A third of wearable tech will be invisible to the eye by 2017

Gartner predicts 30% of wearables will be inconspicuous to the eye very soon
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Wearable tech doesn't half make it hard to show off our early adopter status. The best-looking wearables masquerade as regular watches, jewellery or glasses and everything else isn't quite brag-worthy yet.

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Gartner predicts that it will get even more difficult to catch people's eye with our futuristic purchases. In the forecasting company's Consumer Devices for 2015 report, it predicts that 30% of "smart wearables will be unobtrusive to the eye" by 2017. In other words, we won't know they're even there. Invisible, see?

Here at Wareable we've already seen some tentative steps in this direction. The Withings Activité fitness tracker for example looks exactly like a small, stylish traditional watch apart from the fact that Withings has hidden sensors and Bluetooth inside.

"Already, there are some interesting developments at the prototype stage that could pave the way for consumer wearables to blend seamlessly into their surroundings," said Annette Zimmermann, research director at Gartner.

"Smart contact lenses are one type in development. Another interesting wearable that is emerging is smart jewellery. There are around a dozen crowdfunded projects competing right now in this area, with sensors built into jewellery for communication alerts and emergency alarms."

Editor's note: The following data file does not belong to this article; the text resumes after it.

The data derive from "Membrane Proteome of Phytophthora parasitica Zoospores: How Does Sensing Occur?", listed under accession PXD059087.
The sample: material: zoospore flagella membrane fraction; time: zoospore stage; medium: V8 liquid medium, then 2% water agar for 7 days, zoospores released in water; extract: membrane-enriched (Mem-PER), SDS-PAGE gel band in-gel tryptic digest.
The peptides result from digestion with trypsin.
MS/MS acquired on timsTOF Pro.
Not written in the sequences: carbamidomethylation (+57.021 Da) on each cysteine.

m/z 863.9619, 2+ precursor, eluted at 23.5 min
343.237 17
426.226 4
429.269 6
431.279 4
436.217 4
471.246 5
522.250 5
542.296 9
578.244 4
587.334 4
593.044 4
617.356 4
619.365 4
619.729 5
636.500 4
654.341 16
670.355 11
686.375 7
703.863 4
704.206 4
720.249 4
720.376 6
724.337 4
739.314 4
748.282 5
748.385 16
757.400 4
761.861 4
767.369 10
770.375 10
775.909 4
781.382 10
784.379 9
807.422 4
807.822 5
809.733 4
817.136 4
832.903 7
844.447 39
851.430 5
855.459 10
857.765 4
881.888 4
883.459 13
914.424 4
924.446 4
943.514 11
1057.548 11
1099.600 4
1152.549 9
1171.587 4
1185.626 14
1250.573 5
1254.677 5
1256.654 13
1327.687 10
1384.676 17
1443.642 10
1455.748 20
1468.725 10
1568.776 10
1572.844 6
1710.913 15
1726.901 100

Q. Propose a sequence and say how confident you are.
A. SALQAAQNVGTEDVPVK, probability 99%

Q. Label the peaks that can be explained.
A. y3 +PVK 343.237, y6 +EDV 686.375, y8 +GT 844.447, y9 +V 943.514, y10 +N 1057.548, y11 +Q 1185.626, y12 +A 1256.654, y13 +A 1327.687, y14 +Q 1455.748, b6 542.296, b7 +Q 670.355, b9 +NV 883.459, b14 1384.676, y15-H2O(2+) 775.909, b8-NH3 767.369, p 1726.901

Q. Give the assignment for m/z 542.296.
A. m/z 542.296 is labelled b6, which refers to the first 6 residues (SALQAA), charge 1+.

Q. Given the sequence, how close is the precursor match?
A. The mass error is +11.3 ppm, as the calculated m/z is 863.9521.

Gartner also stated that it believes 25 million head-mounted displays will have been sold by 2018 once device manufacturers overcome software and privacy challenges. That includes VR goggles like Oculus Rift and Gear VR as well as augmented reality specs like Google Glass.

We reckon these two developments will go hand in hand as smart glasses become indistinguishable from regular glasses, through partnerships between the likes of Google, Intel and sunglasses fashion giant Luxottica.

In a matter of years then, we'll no doubt resort to loudly announcing to the entire room that we're checking our email via our tiny earpiece or designer glasses. Just so they know we've still got it.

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Sophie was Wareable's associate editor. She joined the team from Stuff magazine where she was an in-house reviewer. For three and a half years, she tested every smartphone, tablet, and robot vacuum that mattered. 

A fan of thoughtful design, innovative apps, and that Spike Jonze film, she is currently wondering how many fitness tracker reviews it will take to get her fit. Current bet: 19.

Sophie has also written for a host of sites, including Metro, the Evening Standard, the Times, the Telegraph, Little White Lies, the Press Association and the Debrief.

She now works for Wired.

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